The hiring of Bruce Allen as general manager of the Washington Redskins creates a new dilemma for Jim Zorn - as if the coach needed more problems.
Make no mistake about it: Zorn figured his prayers were answered when his nemesis, Vinny Cerrato, resigned Thursday.
The resignation probably revived hope in Zorn's mind - hope that Cerrato, in his obvious contempt for the coach, had extinguished - that he somehow can save his job.
Zorn is a possibilities person. He no doubt believes that if he shows Allen something special in the final three weeks of the season - like beating the Giants, Cowboys and Chargers to finish 7-9 - that he might be retained for next season.
Zorn is quite capable of talking himself into believing this - even amid reports that the Redskins already are discussing the position with former Broncos coach Mike Shanahan.
"I won't speculate over what happens the next three weeks," Zorn said Thursday. "Hopefully, we can have many conversations and hope we can be compatible."
"I will work as hard as I possibly can - not to try to save my job, but to continue to work the way we're working to bring a winner to this program. That's really what I set out to do right from the beginning. And then, I hope Bruce will observe. It'll truly be up to him because of the position he's in."
Here's the problem: In order to succeed, Zorn will have to follow the plan Cerrato forced on him earlier this season that took the playcalling out of his hands and gave it to consultant Sherm Lewis.
Zorn clearly hates not calling the plays, though publicly he has tried not to show it. Still, his feelings were apparent when he spoke of how he would "comply with" Cerrato's decision - as if it were a hostage demand.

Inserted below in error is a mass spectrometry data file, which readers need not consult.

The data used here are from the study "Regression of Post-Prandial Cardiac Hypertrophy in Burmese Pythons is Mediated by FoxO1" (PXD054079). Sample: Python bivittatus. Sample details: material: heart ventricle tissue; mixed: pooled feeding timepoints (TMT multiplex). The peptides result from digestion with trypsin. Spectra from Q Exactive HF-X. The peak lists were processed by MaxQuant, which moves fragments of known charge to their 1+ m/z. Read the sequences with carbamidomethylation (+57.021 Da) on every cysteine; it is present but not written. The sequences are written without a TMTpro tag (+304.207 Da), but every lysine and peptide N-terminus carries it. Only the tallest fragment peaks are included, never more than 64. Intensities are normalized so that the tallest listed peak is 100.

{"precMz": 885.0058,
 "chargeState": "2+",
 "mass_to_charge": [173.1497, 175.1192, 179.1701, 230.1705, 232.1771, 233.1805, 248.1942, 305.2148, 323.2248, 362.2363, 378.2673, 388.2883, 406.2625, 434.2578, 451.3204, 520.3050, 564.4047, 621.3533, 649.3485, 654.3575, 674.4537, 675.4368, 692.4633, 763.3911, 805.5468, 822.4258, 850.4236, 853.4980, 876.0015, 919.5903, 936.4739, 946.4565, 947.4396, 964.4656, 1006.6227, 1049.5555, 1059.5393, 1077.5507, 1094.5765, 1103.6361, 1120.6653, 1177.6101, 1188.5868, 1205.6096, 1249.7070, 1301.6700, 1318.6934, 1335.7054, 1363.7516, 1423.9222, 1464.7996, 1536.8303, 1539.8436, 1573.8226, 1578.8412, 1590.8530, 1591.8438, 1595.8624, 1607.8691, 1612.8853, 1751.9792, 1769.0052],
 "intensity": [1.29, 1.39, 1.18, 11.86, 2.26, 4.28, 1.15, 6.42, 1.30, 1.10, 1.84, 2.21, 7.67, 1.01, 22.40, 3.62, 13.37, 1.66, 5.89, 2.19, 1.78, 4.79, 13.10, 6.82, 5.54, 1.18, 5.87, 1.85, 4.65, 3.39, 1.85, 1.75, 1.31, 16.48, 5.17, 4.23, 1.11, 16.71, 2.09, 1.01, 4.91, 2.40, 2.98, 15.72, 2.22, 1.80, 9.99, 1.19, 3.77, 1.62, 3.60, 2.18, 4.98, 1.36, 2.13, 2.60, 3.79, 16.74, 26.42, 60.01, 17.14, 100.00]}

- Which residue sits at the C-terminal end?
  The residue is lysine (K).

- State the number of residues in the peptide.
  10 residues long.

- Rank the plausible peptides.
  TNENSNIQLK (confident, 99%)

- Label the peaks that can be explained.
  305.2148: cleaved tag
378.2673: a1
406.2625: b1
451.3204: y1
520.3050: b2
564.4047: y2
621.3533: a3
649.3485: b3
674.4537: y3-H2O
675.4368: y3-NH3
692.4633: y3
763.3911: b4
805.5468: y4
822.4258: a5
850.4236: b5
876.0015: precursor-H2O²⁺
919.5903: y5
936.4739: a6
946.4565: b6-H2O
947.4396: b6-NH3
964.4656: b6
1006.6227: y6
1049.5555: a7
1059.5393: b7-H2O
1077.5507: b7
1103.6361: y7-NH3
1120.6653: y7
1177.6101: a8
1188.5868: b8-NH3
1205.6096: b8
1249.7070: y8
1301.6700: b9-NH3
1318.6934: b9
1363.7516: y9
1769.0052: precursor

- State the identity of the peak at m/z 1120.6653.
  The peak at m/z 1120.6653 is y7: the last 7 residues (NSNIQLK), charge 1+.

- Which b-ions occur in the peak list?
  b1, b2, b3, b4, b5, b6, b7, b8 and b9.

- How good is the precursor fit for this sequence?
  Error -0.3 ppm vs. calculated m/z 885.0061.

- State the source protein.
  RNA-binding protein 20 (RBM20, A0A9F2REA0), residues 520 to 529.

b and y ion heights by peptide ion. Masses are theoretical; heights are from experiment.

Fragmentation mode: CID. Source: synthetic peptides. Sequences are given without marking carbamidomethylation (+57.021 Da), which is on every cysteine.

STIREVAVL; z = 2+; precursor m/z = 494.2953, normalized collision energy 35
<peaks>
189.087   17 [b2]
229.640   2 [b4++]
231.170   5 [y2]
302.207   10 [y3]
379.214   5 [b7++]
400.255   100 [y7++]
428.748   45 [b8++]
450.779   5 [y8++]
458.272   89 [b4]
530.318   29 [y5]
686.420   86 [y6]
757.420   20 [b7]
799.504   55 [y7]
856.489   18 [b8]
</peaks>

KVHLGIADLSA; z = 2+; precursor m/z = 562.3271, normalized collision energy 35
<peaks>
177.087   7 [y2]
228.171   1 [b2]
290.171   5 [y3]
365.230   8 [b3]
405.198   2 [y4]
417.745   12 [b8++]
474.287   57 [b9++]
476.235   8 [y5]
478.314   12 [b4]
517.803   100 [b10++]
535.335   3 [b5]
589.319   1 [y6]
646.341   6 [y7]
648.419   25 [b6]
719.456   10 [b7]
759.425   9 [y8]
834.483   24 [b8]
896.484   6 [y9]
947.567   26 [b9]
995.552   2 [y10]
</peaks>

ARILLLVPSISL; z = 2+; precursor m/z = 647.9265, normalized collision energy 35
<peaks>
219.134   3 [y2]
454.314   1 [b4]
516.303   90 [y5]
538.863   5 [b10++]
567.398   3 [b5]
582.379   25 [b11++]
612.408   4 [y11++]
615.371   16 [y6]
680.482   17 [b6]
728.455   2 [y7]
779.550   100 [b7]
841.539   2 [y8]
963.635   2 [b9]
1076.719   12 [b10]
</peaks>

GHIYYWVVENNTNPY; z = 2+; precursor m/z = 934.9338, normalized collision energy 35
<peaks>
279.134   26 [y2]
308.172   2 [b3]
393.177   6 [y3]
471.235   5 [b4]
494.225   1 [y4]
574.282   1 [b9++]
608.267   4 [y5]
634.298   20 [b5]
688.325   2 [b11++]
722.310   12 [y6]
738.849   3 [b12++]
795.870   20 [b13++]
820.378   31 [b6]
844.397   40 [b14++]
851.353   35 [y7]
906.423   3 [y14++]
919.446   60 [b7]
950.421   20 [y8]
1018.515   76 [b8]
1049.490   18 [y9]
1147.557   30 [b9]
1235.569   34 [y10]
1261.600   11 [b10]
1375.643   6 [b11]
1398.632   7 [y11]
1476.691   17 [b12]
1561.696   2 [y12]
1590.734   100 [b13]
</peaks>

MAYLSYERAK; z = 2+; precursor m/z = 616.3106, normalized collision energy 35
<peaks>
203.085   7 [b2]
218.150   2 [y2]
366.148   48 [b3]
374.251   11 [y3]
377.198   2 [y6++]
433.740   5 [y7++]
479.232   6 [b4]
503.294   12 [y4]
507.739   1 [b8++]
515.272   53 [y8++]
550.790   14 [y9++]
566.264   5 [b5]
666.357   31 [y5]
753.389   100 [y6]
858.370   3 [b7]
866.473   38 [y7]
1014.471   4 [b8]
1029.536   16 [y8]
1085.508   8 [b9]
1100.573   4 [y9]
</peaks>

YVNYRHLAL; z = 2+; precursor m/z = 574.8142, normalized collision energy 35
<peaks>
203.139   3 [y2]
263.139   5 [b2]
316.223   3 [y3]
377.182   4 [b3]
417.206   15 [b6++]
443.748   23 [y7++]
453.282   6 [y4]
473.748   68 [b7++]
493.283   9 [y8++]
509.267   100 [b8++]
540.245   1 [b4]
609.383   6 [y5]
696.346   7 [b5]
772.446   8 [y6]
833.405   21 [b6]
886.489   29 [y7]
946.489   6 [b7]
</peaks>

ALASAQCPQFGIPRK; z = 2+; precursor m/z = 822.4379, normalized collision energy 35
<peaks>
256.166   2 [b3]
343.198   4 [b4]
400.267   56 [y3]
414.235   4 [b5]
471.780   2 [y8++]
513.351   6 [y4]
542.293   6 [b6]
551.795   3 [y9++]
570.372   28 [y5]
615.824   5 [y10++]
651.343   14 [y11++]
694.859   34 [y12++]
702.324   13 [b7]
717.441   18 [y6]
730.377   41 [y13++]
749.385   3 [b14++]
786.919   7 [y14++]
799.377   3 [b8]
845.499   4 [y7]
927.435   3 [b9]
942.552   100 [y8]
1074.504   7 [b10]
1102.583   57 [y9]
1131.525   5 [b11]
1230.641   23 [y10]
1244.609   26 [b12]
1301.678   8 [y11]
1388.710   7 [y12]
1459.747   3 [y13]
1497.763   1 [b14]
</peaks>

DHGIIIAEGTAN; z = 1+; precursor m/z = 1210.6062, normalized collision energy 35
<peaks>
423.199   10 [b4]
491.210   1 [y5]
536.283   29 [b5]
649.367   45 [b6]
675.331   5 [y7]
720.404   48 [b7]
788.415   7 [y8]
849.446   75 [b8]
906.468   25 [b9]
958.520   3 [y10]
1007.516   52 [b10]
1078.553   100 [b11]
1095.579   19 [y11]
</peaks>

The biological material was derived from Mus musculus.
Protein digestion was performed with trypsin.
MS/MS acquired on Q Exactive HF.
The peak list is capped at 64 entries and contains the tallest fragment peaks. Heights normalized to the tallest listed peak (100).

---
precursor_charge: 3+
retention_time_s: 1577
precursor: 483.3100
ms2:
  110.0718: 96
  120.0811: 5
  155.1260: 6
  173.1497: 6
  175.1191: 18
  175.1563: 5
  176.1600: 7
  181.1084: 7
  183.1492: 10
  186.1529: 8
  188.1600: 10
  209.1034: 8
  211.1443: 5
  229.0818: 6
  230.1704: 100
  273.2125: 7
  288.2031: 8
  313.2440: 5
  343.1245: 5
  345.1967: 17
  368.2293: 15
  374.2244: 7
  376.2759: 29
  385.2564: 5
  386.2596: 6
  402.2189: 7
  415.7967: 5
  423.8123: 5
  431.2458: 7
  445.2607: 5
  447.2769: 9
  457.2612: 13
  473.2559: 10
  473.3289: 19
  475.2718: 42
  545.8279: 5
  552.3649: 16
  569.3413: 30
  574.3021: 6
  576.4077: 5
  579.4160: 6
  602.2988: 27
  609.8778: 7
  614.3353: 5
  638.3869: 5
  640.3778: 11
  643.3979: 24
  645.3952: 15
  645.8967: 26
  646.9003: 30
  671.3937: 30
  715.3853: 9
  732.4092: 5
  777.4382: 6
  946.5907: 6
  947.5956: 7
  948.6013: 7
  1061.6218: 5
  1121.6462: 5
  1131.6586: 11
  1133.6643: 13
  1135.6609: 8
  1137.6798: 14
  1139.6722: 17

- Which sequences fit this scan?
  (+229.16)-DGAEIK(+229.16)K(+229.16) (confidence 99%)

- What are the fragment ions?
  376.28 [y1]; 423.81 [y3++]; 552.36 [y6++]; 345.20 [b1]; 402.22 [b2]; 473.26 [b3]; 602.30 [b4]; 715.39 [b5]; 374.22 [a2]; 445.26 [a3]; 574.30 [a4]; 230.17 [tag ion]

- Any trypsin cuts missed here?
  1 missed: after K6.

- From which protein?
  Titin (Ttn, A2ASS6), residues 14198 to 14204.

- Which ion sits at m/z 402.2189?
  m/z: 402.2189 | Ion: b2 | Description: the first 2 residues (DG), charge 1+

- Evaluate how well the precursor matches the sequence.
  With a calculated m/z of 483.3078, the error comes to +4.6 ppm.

"Sometimes we have to do things that are uncomfortable," Zorn said.
Zorn is convinced he is some sort of playcalling wizard, almost defining himself by that belief. So when Cerrato stripped him of those duties in what was a national embarrassment for the coach, he took away the very essence of Jim Zorn the football coach.
The perception grew worse for Zorn when the team's offensive performance dramatically improved after Lewis took over in October.
The offense scored 30 and 34 points in games against the Saints and Raiders the past two weeks - a threshold the Redskins never reached in nearly 1 1/2 seasons with Zorn calling the plays.
You don't need to be Bill Walsh to see the offense is working better under this setup.
Yes, the system is convoluted. Lewis and offensive assistant Chris Meidt sit in the coaches' booth calling pass plays, offensive coordinator Sherman Smith is on the sidelines calling running plays, and Zorn supposedly calls plays in the two-minute drills. And there are variations that involve other coaches as well.
Cumbersome as the system is, it has worked.
Zorn clearly is frustrated that credit for the improved performance is given to the new playcalling system.
He goes out of his way to point out that he still designs the game plan, and he uses the term "game-planning," not "playcalling," to describe the improvement.
And he maintains the improvement is because of better execution of his system by the players.
Now the guy who forced this system on Zorn is gone.
So will Zorn become more involved in the playcalling - his passion - or continue to be a sideline observer and hope to reap the rewards of a system designed to freeze him out?
When asked Thursday if he had plans to change the system, Zorn answered that he will "probably keep things the way they are."
I somehow doubt Jim Zorn will "comply" now that he is a free man.
By Douglas Holtz-Eakin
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